Farm: Caferwa: Cyebumba Washing station (KZ Noir)
Varietal: 100% Red Bourbon
Processing: Fully washed & dried on raised beds
Altitude: Washing Station: 1,491 meters above sea levelFarms: 1,477 to 1,700 meters above sea level
Owner: 1,200 farmers total; 180 farmers from Cocakiru co-op
Town / City: Rubavu
Region: Kivumu Sector, Rutsiro District of Western Province
Caferwa Cyebumba Lot 1 - Rwanda
CAFERWA’s Cyebumba washing station lies on the northern shores of Lake Kivu, in the Rutsiro District of Western Province. It was founded in 2007 and is one of four washing stations making up the CAFERWA Coffee Company (the other three, Nkora, Shangi and Buliza are quite distant. Although the washing station lies at 1,491 metres above sea level, coffee around Cyebumba is grown at altitudes of up to 1,900 metres.
Some 600 smallholder farmers from the local area deliver cherries to Cyebumba. Almost all of these farms are very small - typically less than a quarter a hectare each. Most farmers use their small plots to produce both coffee (300 - 800 trees per farm on average) and subsistence food crops such as maize and beans to feed their families. The ripe cherries are picked by hand and then delivered to the washing station, usually in baskets on farmers’ heads and occasionally on bicycles or trucks.
Once the cherries have been delivered to Cyebumba they are carefully hand-sorted to make sure only red cherries are accepted. They are then pulped the same day - almost always in the evening - using a mechanical pulper that divides the beans into three grades. After pulping, the coffee is fermented overnight (for around 12 hours) and then graded again using flotation channels that sort the coffee by weight (heaviest – or A1 – being regarded as the best). The beans are then soaked for a further 24 hours, before being moved to raised screens for ‘wet-sorting’ by hand. This final task is almost always carried out by women and is of huge importance to quality control.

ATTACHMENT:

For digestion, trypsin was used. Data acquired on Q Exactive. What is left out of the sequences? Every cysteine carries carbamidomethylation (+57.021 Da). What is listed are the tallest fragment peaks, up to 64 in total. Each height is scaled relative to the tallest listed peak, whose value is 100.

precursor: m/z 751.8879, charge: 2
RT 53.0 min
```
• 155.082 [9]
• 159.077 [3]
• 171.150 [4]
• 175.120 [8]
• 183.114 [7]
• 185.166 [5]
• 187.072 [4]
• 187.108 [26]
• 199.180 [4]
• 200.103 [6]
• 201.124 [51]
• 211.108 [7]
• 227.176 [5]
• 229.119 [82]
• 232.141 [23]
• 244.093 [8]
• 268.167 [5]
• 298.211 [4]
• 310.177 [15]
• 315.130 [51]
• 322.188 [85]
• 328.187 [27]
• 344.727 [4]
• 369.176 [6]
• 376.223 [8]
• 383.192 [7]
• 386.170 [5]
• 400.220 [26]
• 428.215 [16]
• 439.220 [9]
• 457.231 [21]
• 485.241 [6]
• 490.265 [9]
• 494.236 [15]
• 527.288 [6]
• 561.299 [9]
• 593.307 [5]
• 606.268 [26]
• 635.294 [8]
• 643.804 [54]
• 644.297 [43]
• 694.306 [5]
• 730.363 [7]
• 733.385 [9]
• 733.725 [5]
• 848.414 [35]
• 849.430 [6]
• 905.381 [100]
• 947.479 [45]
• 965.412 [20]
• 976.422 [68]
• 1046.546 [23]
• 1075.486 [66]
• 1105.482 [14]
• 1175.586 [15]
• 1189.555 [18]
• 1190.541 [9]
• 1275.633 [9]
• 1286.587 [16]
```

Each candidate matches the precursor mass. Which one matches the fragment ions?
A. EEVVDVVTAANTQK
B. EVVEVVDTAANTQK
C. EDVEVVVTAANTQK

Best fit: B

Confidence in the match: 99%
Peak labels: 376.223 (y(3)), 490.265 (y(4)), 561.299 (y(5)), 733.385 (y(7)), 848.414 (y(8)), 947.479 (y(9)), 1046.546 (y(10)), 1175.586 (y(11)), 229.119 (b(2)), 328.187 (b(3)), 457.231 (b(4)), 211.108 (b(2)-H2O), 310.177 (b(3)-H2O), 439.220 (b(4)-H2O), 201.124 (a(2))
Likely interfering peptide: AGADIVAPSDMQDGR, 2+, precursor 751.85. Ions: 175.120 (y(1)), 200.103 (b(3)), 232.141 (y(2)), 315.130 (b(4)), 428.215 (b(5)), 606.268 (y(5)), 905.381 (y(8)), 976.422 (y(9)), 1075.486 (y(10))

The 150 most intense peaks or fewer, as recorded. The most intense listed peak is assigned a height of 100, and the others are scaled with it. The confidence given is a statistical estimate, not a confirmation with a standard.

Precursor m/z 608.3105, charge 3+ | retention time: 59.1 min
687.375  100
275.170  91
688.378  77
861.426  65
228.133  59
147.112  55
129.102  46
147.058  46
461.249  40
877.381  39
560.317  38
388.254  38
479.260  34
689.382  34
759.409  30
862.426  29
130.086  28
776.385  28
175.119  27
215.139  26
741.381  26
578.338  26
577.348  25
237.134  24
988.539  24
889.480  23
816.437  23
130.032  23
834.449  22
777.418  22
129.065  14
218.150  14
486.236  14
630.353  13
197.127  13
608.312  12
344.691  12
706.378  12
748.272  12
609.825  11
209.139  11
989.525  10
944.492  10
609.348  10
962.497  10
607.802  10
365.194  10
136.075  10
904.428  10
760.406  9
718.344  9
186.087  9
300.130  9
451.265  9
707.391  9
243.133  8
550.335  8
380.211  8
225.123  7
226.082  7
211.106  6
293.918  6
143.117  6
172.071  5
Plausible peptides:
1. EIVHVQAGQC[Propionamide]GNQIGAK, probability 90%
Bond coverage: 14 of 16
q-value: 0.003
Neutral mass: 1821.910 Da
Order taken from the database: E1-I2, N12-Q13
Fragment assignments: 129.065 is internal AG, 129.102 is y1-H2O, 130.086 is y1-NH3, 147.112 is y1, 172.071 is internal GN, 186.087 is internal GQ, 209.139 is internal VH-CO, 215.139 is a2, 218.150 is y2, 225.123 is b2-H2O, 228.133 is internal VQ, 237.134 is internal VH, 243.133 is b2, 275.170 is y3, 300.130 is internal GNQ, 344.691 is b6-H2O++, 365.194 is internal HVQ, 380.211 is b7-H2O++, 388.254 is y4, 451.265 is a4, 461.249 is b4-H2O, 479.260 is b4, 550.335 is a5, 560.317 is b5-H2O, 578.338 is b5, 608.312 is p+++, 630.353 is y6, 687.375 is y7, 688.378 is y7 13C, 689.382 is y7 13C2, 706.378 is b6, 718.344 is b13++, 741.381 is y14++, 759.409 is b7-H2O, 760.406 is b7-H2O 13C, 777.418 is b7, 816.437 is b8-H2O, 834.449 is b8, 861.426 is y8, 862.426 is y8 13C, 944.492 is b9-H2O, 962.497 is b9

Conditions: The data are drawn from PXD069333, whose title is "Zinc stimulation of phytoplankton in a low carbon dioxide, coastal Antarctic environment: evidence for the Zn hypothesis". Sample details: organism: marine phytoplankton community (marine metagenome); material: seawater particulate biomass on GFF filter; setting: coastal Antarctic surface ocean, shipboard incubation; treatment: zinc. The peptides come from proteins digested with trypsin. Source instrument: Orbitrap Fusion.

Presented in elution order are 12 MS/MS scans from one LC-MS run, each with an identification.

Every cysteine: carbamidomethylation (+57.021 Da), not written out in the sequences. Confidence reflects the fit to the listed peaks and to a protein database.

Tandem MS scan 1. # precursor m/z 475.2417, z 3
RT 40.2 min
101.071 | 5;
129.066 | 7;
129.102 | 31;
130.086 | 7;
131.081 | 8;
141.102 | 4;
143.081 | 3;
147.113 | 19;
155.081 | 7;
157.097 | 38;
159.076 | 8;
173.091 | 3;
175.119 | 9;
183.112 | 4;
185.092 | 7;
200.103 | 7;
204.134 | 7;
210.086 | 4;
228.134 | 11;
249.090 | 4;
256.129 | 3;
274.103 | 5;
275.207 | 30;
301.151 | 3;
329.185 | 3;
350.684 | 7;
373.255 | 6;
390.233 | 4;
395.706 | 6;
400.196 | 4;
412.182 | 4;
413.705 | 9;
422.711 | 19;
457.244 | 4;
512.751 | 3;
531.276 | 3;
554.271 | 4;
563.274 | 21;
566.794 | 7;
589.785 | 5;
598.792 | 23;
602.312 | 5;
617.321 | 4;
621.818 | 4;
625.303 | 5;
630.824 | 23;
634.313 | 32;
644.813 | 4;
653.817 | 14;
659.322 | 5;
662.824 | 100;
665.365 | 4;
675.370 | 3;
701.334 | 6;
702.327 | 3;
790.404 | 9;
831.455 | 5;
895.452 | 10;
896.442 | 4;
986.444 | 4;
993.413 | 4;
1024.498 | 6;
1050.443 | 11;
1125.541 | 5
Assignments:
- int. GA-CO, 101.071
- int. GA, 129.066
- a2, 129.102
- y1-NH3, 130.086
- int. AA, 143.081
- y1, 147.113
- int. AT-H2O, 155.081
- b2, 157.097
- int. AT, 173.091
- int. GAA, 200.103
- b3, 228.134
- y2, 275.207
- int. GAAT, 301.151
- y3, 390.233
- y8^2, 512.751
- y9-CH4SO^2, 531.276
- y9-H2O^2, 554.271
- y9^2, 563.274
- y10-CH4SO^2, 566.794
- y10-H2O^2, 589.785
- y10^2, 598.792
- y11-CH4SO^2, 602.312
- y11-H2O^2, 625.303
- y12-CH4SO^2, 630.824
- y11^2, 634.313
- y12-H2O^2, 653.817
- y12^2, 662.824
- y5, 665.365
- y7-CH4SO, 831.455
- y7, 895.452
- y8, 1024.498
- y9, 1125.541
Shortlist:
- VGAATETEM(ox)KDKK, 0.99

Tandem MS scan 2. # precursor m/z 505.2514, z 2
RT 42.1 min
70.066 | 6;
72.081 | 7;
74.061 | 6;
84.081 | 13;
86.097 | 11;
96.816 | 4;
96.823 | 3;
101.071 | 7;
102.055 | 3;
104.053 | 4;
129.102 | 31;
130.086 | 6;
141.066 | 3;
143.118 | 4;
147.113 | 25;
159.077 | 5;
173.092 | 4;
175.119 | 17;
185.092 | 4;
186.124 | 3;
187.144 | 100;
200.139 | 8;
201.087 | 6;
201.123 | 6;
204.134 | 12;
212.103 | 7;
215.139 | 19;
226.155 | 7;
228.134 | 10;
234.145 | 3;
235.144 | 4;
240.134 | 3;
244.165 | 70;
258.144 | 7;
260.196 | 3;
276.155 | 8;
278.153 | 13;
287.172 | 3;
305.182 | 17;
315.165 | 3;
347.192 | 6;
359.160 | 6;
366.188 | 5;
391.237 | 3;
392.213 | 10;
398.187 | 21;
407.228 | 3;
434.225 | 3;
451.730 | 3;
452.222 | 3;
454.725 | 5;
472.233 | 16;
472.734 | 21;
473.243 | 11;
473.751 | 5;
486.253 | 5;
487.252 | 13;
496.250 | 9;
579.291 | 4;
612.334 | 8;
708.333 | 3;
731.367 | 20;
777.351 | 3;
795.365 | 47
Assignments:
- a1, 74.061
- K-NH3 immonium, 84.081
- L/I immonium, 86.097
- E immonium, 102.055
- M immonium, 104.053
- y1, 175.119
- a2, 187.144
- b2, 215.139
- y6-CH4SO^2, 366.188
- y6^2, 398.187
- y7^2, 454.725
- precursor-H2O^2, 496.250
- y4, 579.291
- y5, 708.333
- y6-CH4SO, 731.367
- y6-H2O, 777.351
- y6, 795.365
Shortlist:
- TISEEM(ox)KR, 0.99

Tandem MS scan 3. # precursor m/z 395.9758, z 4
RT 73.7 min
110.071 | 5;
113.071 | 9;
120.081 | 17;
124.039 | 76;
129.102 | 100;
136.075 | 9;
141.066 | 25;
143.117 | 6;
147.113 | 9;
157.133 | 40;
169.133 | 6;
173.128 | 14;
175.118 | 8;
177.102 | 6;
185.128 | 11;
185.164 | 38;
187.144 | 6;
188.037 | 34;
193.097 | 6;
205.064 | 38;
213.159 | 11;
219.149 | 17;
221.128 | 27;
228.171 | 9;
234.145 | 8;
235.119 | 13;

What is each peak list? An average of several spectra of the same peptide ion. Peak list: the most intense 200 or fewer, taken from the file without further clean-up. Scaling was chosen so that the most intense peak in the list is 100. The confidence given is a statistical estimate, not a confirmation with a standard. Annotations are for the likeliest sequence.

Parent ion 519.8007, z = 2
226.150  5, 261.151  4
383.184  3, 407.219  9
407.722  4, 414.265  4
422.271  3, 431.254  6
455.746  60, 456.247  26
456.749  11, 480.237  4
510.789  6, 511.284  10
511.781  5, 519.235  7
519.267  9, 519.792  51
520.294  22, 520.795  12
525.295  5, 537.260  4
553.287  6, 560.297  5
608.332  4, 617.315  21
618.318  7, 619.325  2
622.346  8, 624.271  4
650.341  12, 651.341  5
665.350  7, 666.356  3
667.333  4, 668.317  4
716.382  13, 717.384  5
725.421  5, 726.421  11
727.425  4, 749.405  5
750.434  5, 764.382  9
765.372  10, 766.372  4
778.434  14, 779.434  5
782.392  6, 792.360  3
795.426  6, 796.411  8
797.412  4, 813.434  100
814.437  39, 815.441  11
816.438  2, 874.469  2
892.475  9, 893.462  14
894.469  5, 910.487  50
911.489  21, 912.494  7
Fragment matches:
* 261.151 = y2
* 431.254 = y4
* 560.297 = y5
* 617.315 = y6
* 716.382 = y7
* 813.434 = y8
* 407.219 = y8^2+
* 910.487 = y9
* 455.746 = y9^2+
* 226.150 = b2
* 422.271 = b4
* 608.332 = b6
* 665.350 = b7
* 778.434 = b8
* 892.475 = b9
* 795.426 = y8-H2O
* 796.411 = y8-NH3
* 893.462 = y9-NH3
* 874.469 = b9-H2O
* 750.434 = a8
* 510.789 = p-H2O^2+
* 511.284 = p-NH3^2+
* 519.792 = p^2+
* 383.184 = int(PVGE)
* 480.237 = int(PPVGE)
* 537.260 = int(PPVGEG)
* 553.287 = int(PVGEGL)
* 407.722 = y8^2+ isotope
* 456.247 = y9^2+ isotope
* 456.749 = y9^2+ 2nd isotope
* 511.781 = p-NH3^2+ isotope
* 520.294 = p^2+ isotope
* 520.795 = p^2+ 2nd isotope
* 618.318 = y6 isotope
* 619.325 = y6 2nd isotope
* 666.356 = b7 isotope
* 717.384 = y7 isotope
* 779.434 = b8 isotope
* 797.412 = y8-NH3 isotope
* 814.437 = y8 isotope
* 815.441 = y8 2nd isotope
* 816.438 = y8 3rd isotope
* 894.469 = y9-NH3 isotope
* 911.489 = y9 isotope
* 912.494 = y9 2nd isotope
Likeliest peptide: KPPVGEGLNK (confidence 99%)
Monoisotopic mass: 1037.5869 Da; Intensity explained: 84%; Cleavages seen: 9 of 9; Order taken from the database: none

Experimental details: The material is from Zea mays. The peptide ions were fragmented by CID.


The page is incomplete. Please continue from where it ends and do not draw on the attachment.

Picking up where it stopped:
The sorted beans are first pre-dried on raised beds in the shade for 2 to 3 days depending on the quality of the parchment, which ensures the removal of surface moisture and any water lingering between the parchment and the bean. Afterwards, the parchment is moved onto beds in the sun, where they are repeatedly turned and sorted – ensuring both even drying and the removal of any damaged or ‘funny looking’ beans. When coffee reaches 12% humidity, it is stored in parchment in carefully labeled lots until it is ready for export. The coffee is then sent to be dry milled in Kigali, from where it is loaded and shipped.
Lots are usually separated out by days. Upon delivery as cherry, the coffee receives a paper ‘ticket’ that follows the lot through all its processing. This ticket bears the date of harvest and the grade (A1, A2 etc) of the coffee – for instance, if a coffee lot is called ‘Lot 1- 06/04 - A1’, this means it was the first lot processed on April 4 and the grade is A1. This simple but effective practice is a crucial tool in controlling quality and ensuring the traceability of lots.
Caferwa Ltd was founded in 1995 with the objective of exporting coffee to all parts of the world. In 1998 the company stopped its operations due to the global coffee crisis until 2003 when it resumed its coffee export business with the help of KZ Noir, but with the new objective of specializing in high quality coffee. Their ownership of the Kigali dry mill allows them full control of quality of all points along the supply chain – attention to detail that has paid off several times in the country’s Cup of Excellence competitions.
Caferwa provides health care for cooperative members and plans to build dispensaries in all the regions where they work in the near future. Furthermore, the company encourages their member producers through quality bonuses and supplies them with various technical inputs, such as fertilizer.